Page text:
Offset tight hip flexors and underactive glutes by adding in single leg hip lifts into your exercise routine a number of times per week.

3. Get more mobile!

Are you mobile enough? Another simple test to check your general strength and mobility is to place your feet next to each other and squat down, keeping your heels on the ground. The movement should be simple and pretty effortless.

Today, RIGHT NOW, add some hip mobility into your day with 5-10 reps of “The World’s Greatest Stretch”.

4. Train the postural muscles!

Try sitting on the edge of your chair to keep challenging your body and core strength. Start with 1 minute, and add an extra minute every day for a month. In no time you will be watching an entire episode of your favorite TV show on the edge of your seat with little effort!

THE Core Exercise You Should Be Doing Every Day!

The Plank is a simple, but very effective and EFFICIENT core exercise that helps you build stability and strength throughout your entire body. The primary muscles involved are the erector spinae (muscles around the spine that straighten and rotate the back), rectus abdominis (the “6-pack” muscles), and transverse abdominis (a deep core muscle that stabilizes the low back and core).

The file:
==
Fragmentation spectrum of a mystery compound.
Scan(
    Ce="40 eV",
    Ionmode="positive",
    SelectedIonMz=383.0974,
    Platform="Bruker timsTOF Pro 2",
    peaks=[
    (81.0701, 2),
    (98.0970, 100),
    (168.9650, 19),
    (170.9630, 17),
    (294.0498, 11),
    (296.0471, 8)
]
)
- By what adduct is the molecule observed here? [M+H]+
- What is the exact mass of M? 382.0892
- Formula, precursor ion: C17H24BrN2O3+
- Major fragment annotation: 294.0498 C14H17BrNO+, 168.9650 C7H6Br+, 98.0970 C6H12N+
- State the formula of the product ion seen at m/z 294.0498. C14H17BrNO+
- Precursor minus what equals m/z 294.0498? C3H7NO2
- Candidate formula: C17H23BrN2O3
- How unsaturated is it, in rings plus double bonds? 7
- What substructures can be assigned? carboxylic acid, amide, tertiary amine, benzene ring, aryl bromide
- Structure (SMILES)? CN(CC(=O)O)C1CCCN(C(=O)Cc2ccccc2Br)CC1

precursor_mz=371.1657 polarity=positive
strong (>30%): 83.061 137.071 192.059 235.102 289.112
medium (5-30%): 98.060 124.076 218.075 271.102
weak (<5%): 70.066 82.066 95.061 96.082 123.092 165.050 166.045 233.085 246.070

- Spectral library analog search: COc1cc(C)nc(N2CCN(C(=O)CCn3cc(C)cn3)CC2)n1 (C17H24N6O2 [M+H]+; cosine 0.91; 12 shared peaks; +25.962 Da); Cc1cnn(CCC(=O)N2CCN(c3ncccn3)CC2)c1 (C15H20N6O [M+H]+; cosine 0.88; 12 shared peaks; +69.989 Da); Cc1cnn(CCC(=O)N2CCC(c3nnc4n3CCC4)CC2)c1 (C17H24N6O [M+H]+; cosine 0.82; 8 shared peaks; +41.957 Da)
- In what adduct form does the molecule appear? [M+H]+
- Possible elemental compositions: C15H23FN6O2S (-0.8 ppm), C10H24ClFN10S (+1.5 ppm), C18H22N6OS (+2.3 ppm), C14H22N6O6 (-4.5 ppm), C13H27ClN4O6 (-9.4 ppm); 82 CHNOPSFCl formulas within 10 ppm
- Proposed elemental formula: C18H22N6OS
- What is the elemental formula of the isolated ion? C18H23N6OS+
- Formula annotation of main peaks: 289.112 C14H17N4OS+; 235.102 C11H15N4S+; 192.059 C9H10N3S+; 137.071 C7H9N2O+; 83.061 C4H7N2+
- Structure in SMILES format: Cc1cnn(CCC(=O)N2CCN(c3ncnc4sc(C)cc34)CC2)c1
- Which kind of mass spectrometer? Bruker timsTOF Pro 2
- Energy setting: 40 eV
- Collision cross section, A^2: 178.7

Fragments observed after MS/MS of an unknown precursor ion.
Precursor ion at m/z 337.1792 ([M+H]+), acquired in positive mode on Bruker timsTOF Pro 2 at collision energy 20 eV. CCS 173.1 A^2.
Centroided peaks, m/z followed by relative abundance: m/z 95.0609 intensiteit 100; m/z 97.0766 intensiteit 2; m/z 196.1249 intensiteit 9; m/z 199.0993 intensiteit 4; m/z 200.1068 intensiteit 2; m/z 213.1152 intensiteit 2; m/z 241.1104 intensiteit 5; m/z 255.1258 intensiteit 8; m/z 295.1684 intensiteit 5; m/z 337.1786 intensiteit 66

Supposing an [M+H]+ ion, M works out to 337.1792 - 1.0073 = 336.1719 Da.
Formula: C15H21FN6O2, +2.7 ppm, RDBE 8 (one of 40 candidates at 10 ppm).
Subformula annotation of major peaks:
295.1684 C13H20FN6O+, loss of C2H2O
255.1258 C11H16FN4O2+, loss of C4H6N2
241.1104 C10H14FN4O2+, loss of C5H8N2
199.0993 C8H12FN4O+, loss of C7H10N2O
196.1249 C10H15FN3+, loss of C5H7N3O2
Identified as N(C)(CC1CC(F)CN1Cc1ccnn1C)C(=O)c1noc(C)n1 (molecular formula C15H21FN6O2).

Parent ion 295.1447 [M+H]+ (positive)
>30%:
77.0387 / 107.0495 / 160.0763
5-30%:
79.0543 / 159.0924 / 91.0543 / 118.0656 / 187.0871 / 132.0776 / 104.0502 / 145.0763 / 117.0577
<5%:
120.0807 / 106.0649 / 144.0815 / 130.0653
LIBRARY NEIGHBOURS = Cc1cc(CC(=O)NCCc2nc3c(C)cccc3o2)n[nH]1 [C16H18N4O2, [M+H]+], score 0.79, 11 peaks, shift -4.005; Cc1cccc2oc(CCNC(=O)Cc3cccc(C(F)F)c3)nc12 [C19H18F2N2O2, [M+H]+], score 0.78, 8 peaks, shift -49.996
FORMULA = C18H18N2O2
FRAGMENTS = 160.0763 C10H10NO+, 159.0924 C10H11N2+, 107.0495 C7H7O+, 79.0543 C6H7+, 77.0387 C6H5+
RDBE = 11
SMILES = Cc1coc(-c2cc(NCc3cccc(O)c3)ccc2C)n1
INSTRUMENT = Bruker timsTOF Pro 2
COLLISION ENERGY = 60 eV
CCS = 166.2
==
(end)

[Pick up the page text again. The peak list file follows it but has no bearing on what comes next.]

The Origin

Some credit Joseph Pilates for the concept of the plank exercise, dating back to the 1920’s! Like standard planks, side planks recruit the transversus abdominis muscles, but also the glutes, obliques, and adductors as the primary muscles.

Why Should You Do It?

In today’s world we are in spinal flexion so often, hunching over our phone or computer – therefore doing loads of “crunches” is unnecessary. Instead utilizing planks encourages stacking the spine, improved posture and can greatly reduce the incidence of back pain.

The plank is a popular exercise in yoga, boxing, and sports because it not only increases strength and stability in the whole body, but it also trains balance and flexibility.